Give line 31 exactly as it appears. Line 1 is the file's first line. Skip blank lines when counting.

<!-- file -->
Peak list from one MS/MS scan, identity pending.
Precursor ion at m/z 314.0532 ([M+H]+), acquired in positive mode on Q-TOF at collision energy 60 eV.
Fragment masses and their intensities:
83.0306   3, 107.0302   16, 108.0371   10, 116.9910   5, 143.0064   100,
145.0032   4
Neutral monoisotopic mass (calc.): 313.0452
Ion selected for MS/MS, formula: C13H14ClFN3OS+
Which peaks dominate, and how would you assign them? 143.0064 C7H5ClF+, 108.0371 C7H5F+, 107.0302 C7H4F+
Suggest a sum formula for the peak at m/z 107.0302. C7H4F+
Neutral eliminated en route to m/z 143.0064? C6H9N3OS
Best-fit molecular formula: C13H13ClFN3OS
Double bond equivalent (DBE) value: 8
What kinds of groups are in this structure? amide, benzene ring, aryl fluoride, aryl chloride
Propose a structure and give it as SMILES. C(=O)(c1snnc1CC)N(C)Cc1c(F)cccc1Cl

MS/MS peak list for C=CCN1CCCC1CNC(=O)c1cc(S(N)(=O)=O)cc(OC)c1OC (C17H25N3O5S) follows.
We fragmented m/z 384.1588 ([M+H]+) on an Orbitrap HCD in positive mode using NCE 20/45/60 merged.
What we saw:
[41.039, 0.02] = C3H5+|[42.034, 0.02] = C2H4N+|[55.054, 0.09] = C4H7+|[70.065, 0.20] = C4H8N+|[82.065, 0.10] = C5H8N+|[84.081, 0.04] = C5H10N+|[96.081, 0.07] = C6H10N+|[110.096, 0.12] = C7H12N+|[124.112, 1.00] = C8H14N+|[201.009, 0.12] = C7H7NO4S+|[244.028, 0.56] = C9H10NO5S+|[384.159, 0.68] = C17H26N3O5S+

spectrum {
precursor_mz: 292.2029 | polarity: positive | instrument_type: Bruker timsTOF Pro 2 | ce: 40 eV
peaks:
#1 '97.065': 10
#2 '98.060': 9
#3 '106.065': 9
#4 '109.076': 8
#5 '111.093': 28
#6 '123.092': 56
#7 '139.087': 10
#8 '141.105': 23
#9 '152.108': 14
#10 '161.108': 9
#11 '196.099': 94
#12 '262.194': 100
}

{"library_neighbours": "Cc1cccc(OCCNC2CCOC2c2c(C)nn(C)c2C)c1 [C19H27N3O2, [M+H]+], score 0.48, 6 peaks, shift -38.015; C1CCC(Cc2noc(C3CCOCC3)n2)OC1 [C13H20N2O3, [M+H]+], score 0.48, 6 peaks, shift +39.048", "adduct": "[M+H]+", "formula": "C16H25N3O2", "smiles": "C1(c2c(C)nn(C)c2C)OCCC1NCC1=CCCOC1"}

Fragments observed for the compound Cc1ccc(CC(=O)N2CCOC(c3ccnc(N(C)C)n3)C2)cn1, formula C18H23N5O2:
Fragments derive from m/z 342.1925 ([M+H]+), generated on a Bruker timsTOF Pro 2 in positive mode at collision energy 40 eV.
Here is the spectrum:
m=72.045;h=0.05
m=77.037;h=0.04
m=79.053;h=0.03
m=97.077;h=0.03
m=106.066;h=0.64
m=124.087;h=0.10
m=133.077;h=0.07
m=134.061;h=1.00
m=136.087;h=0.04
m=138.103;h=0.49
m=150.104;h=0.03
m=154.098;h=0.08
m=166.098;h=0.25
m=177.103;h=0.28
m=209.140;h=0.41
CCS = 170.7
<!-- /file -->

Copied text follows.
#10 '161.108': 9